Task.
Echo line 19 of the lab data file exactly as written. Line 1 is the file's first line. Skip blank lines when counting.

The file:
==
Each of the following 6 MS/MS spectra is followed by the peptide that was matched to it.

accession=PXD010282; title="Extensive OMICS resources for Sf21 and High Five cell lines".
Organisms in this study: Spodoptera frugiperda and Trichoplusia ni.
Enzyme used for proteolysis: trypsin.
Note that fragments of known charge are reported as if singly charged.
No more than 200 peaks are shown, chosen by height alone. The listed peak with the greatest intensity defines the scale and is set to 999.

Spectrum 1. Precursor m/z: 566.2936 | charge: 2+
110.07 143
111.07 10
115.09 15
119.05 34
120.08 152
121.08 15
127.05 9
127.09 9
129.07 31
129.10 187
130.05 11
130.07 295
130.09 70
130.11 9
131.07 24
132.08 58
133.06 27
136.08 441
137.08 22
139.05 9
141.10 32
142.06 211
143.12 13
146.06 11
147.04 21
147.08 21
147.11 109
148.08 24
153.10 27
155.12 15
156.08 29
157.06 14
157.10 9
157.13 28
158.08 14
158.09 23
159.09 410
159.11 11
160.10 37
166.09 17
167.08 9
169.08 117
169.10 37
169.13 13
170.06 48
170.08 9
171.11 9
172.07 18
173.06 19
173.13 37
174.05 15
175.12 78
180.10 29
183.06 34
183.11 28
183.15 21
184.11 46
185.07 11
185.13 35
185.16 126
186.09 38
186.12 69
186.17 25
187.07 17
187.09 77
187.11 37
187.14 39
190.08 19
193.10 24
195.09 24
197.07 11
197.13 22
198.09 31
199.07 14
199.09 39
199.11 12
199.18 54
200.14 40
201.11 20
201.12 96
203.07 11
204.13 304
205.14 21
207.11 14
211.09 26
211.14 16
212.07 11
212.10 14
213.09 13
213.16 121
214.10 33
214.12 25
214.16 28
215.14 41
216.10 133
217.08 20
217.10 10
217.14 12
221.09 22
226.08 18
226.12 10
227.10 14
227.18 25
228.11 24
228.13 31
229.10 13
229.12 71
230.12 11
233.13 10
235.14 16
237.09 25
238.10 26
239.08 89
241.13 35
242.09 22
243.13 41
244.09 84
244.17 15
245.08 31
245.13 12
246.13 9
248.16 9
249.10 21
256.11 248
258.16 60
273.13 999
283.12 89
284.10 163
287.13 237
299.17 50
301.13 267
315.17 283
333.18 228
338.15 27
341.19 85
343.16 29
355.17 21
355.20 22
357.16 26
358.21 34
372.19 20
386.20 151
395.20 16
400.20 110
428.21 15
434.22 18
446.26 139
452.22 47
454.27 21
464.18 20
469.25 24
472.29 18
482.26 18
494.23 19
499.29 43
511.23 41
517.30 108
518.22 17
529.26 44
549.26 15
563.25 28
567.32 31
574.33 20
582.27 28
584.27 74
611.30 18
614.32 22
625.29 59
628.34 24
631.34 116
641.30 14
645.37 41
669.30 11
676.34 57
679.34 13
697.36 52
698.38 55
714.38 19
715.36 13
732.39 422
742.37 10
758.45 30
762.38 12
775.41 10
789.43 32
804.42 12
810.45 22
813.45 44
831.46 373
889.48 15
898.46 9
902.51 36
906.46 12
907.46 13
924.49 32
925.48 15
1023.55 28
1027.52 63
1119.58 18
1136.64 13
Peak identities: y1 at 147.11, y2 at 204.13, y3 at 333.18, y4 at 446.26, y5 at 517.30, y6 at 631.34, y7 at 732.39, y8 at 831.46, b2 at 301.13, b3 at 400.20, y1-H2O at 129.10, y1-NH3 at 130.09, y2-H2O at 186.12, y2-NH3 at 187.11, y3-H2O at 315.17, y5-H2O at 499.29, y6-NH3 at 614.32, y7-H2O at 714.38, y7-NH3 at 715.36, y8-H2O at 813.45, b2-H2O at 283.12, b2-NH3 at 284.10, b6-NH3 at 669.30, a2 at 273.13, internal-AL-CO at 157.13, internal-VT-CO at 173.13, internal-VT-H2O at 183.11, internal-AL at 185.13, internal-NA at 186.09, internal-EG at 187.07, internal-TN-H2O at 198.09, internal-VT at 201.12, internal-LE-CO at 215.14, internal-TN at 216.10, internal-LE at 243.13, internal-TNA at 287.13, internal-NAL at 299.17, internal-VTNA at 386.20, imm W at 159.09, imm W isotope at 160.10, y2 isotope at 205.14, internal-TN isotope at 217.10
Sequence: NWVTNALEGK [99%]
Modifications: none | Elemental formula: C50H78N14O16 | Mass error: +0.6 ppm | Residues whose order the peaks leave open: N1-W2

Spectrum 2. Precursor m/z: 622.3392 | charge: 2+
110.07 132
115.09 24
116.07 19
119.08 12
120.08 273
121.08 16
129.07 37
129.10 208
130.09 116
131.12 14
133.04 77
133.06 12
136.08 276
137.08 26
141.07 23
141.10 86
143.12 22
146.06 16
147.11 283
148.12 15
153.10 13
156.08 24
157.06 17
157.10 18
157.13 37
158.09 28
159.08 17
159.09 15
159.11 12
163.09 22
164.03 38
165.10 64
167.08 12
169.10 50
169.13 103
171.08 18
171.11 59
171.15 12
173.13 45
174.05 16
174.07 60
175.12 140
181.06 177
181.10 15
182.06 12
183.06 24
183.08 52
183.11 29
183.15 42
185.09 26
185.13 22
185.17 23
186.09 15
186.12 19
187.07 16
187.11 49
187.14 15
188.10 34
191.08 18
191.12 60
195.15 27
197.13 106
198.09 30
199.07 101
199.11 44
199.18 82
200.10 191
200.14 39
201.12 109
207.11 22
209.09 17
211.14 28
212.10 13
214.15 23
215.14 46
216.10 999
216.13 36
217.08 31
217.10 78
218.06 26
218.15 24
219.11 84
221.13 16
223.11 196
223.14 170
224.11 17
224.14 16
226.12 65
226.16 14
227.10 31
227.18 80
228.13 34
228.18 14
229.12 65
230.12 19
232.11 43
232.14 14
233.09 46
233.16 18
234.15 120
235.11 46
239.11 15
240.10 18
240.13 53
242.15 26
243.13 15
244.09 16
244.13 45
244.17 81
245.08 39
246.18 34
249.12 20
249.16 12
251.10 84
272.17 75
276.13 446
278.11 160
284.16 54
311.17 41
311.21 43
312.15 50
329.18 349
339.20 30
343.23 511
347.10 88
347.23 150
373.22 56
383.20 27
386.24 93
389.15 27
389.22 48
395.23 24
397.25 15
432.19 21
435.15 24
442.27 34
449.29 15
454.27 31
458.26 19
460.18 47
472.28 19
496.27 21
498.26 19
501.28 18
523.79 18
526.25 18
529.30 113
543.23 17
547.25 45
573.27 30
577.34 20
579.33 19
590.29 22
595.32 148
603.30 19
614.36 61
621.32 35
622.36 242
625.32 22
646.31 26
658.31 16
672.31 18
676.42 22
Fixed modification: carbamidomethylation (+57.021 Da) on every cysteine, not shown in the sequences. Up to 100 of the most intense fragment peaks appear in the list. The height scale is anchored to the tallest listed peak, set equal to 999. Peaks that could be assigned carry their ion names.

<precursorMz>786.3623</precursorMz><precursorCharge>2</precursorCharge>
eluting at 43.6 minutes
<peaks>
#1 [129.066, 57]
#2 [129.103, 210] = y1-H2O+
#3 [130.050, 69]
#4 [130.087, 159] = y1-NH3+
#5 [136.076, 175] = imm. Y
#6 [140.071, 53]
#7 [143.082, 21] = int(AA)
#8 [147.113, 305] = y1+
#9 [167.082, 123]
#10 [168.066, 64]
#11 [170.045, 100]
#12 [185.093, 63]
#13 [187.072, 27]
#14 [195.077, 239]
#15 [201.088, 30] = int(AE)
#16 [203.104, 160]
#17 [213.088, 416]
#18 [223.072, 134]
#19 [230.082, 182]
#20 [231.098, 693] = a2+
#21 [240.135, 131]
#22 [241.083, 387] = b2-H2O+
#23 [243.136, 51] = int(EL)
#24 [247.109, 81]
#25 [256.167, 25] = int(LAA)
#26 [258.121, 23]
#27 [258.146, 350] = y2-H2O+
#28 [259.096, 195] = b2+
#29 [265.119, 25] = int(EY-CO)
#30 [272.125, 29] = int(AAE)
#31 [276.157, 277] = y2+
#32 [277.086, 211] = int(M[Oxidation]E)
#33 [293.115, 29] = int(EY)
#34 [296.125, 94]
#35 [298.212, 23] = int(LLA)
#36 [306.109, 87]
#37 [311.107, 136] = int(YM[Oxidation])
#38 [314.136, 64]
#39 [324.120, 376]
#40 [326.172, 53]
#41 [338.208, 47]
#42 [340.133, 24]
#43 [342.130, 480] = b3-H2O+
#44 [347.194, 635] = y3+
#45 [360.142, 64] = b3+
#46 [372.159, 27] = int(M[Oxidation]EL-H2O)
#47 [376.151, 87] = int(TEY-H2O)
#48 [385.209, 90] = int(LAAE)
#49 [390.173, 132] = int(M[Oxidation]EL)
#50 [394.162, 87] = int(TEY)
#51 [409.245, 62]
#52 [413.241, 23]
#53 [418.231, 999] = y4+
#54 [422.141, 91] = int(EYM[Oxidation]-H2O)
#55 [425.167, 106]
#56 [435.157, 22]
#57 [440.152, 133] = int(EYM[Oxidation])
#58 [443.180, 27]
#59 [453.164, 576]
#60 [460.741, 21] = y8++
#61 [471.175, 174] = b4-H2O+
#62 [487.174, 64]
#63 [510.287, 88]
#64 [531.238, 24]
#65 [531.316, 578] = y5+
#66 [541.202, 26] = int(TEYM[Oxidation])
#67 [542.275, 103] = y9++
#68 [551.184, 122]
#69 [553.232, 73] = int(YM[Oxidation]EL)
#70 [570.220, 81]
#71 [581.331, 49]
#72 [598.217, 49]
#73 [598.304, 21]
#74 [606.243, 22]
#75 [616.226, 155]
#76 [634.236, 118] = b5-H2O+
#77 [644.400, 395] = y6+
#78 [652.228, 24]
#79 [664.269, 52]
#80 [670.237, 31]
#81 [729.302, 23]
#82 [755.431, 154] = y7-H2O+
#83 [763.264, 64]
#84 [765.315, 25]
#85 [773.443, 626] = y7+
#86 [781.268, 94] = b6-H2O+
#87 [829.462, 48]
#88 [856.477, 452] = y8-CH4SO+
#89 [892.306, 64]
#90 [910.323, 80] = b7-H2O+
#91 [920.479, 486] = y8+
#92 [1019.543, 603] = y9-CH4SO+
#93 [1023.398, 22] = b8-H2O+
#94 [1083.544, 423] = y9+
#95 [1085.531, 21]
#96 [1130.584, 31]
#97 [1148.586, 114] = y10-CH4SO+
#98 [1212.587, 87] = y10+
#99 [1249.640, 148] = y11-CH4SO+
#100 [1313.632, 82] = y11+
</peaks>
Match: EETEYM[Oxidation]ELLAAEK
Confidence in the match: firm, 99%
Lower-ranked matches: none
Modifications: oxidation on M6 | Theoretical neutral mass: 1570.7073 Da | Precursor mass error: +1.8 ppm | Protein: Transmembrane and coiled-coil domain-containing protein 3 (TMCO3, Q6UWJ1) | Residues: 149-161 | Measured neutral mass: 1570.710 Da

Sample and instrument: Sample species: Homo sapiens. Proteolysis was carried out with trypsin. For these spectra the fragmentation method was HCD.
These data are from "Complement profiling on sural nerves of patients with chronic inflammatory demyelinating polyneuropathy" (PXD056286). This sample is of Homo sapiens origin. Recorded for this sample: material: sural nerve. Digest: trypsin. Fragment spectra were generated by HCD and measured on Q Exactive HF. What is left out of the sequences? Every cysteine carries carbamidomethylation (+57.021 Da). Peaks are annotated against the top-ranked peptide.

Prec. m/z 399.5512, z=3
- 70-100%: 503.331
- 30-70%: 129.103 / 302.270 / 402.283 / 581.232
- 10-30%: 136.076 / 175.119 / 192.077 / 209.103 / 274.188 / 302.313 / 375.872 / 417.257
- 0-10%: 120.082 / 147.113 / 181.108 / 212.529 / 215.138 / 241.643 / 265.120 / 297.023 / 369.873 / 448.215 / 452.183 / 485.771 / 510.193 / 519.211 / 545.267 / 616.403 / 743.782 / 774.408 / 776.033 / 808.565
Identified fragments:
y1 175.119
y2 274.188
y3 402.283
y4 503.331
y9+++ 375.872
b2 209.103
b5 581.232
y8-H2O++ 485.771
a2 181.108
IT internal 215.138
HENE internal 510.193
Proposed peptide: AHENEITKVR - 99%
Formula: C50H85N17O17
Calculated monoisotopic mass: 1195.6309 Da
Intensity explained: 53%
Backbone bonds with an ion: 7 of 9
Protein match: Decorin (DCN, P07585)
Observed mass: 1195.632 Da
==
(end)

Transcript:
130.07 295